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Headword: *palai/fatos
Adler number: pi,69
Translated headword: Palaiphatos, Palaephatus
Vetting Status: high
[Sc. active] in Athens,[1] epic poet; son of Aktaios and Boio,[2] but other sources say, of Iokles and Metaneira; according to others [he was son] of Hermes. He lived after Phemonoe[3] according to some, but according to others even before her. He wrote a Generation of the Universe in 5000 verses, Births of Apollo and Artemis in 3000 verses, Speeches and words of Aphrodite and Eros in 5000 verses, Contest of Athena and Poseidon in 1000 verses, [and] Leto's lock.
Greek Original:
*palai/fatos, *)aqh/nhsin e)popoio/s, ui(o\s *)aktai/ou kai\ *boiou=s, oi( de\ *)iokle/ous fasi\ kai\ *metanei/ras: oi( de\ *(ermou=. ge/gone de\ kata\ me/n tinas meta\ *fhmono/hn, kata\ de\ a)/llous kai\ pro\ au)th=s. e)/graye de\ *kosmopoii/+an ei)s e)/ph #22e#, *)apo/llwnos kai\ *)arte/midos gona/s, e)/ph #22g#, *)afrodi/ths kai\ *)/erwtos lo/gous kai\ fwna\s e)/ph #22e#, *)aqhna=s e)/rin kai\ *poseidw=nos e)/ph #22a#, *lhtou=s plo/kamon.
The first of four authors whom the Suda lists under the name Palaephatus (and whom Jacoby kept together as FGrH 44, T1-4). One or more of the other three (pi 70, pi 71, pi 72) may refer to the same person; some confusion in the attribution of their works is admitted by the redactor. As for this one, whose origin is obscure and legendary, no further details are known; but cf. Christodorus' epigram describing his statue in the Gymnasion of Zeuxippus in Greek Anthology 2.1.36-7.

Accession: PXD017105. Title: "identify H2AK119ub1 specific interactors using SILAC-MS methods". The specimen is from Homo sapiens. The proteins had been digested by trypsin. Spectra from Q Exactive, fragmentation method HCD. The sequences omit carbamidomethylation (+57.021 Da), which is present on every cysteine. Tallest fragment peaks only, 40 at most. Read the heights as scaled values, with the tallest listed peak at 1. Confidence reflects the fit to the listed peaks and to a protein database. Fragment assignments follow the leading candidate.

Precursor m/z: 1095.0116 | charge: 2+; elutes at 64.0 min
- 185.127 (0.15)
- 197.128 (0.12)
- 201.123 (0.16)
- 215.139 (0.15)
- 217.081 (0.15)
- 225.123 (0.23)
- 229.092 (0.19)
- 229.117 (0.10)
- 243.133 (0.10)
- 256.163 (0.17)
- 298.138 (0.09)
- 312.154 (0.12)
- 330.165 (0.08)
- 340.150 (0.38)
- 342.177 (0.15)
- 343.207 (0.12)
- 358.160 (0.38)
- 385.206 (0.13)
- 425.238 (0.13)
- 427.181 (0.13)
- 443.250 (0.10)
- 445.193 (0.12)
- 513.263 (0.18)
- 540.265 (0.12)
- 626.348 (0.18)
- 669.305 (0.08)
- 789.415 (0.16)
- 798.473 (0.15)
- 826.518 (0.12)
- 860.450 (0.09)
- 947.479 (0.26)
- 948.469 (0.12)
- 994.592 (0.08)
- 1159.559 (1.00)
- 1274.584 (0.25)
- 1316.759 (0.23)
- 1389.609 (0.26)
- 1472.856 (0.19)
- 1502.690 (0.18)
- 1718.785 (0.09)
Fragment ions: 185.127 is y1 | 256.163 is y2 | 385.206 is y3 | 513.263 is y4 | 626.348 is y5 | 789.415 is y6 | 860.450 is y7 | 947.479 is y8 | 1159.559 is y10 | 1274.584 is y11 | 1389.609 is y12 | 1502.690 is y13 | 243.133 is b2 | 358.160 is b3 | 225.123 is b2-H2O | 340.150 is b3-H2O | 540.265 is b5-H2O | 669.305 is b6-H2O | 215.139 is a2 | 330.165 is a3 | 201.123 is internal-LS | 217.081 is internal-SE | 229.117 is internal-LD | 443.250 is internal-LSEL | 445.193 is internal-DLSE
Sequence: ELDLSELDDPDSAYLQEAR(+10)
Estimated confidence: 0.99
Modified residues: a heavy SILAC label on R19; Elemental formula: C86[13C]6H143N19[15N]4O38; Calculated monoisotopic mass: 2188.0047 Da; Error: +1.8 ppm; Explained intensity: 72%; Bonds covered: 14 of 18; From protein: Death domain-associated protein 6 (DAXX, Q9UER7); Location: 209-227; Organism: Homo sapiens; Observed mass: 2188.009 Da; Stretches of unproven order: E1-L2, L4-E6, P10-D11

[1] The idiom is unusual for the Suda; Adler records (but does not adopt) the suggested emendations 'Athenian' and 'from Athens'.
[2] Boio was a poetess of Delphi, also known as a prophetess. Pausanias 10.5.4 records four lines of one of her works. A poem on mythological stories featuring the transformation of persons into birds (Ornithogonia) is cited by Athenaeus (Deipnosophists 9.393E [9.49 Kaibel], following Philochorus FGrH 328 F214), though he indicates doubt as to whether its author was Boios (male) or Boio.
[3] Like Boio, Phemonoe is known as a prophetess and poetess; the tradition records her as a daughter of Apollo, and (Pausanias 10.5.7) the first priestess at Delphi who 'first sang in hexameter verse'.
Keywords: biography; chronology; epic; geography; mythology; poetry; religion; women
Translated by: Antonella Ippolito on 6 March 2006@01:04:29.
Vetted by:
David Whitehead (tweaked headword, translation, notes; another keyword) on 6 March 2006@04:39:37.
David Whitehead (addition to primary note; tweak) on 17 February 2011@06:18:40.
David Whitehead (another note and keyword; raised status) on 11 August 2013@04:42:44.
Catharine Roth (coding) on 20 November 2014@20:17:56.
David Whitehead (expanded a ref) on 15 January 2015@10:59:52.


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